My adventure to Leader started a few months ago when Christine over at Cruisin' Christine shared a list of Leader bus tours on Facebook. Some of the tours were in June, but one was in September. The September tour caught my eye because it was a two-day tour and I had to ask myself what we would do for two days in Leader. Leader has a three digit population, so I was perplexed on what the tour would comprise.
I was so perplexed that I decided contacted Leader Tourism and booked the tour to find out.
Nestled between the impressive Mount Royal and the majestic St. Lawrence River is Montreal, a city known for its festivals, abstract art, history and mosaic of countless cultures. Montreal is the second largest city in Canada, with a population floating around four million people. While the city is a dynamic mix of Canada's two primary cultures – French and English – there are areas of the city that are culturally specific, such as Little Italy, Greektown and Chinatown. Known for its artistic and liberal mindedness, Montreal also boasts the largest community of homosexuals in North America in their very own "Gay Village".
Being nearly 375 years old, Montreal was pivotal to the creation of New France and Canada and at a time held control over every waterway from the St. Lawrence down to the Gulf of Mexico. Having such incredible influence over the western part of the New World, Montreal hosted the "Great Peace of Montreal" in 1701, which started sixteen years of peace between the French and over 40 different First Nation tribes in North America.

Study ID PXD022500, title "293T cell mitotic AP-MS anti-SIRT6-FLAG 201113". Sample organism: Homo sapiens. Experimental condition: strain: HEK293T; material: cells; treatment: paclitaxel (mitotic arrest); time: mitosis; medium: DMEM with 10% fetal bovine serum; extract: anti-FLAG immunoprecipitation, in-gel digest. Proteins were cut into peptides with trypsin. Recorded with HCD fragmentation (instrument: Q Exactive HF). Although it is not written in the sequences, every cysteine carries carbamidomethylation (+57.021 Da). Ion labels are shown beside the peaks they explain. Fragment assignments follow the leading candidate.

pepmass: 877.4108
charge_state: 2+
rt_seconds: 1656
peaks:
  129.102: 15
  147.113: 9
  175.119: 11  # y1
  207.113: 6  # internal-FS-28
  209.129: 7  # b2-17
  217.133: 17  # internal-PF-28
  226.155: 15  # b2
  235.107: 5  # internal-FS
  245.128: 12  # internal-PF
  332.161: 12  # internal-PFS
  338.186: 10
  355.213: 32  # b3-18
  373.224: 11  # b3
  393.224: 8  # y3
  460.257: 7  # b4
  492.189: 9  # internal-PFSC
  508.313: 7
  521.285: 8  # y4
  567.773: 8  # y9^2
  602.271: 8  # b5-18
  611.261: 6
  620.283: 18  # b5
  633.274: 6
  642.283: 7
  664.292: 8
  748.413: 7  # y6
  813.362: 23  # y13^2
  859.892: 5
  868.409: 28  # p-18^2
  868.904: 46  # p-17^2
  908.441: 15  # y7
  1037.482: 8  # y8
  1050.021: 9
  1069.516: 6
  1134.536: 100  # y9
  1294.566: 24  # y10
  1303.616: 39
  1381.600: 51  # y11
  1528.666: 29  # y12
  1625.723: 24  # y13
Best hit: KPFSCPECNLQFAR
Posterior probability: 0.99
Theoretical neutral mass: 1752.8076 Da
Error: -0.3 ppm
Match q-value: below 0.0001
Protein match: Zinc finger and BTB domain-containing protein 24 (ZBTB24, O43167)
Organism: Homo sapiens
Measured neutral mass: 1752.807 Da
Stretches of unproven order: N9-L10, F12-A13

Since its early days, Montreal has been one of the most influential cities in Canada. Montreal housed "internment camps" during World War I, became an ideal location for Americans looking for alcohol during Prohibition, and was the official residence of the Luxembourg royal family during World War II. Montreal held host to the incredible Expo 67, showcasing some of the most incredible architecture of that decade. The seventies saw serious political reformation in Montreal, with many Americans arriving, fleeing the Vietnam Draft. The late seventies paralyzed the city as a terrorist organization, the Front de libération du Québec, detonated explosives throughout the city and kidnapped and killed political figures. These actions forced the Prime Minster to enact the "War Measures Act" and deploy the military into the city to apprehend the terrorists. The eighties and nineties saw two referendums in the province of Quebec to separate from Canada, with Montreal playing a major role in both decisions. The last referendum in 1995 ended with 51% percent of Quebecers wanting to remain part of Canada and 49% wanting to separate.